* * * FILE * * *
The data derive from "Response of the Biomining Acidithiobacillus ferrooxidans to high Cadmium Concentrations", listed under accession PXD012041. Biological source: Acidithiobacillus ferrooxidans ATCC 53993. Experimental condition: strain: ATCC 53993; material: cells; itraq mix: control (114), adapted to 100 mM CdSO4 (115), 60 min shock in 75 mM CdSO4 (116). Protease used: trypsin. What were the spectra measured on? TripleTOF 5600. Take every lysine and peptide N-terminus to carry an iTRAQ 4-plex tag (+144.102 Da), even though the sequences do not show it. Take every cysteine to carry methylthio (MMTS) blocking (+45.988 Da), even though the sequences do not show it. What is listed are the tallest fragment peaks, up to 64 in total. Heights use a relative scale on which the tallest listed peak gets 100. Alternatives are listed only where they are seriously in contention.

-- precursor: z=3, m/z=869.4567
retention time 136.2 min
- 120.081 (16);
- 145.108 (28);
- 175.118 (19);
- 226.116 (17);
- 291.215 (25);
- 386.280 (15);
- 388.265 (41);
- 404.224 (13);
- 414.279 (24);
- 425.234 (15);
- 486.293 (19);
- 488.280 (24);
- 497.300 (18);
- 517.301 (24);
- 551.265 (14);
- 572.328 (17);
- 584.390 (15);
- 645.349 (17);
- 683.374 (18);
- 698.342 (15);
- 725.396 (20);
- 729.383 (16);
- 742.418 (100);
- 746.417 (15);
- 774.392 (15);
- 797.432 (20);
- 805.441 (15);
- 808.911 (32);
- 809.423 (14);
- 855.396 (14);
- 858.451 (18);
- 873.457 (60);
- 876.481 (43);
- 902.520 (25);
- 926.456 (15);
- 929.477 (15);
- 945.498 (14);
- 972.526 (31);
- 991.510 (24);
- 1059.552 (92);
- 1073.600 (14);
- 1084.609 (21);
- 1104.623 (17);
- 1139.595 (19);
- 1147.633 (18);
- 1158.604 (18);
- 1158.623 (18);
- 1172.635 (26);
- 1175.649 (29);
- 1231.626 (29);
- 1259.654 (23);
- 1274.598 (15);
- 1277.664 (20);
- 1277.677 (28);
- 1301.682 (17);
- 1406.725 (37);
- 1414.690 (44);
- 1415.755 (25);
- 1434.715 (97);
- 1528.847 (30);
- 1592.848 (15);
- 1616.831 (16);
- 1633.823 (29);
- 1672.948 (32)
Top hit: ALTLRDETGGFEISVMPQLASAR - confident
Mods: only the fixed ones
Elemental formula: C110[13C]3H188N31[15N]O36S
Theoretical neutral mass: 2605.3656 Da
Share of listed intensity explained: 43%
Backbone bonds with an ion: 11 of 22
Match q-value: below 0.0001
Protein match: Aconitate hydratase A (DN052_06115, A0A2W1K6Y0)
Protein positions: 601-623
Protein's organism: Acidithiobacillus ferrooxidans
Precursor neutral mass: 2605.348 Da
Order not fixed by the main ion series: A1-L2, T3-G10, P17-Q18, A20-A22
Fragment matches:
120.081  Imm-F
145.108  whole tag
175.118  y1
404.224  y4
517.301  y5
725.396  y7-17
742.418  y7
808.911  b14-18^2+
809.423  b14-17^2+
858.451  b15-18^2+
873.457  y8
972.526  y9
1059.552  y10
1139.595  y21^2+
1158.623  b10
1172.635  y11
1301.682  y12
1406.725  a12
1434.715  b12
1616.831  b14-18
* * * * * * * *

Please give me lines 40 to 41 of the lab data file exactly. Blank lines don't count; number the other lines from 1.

- 945.498 (14);
- 972.526 (31);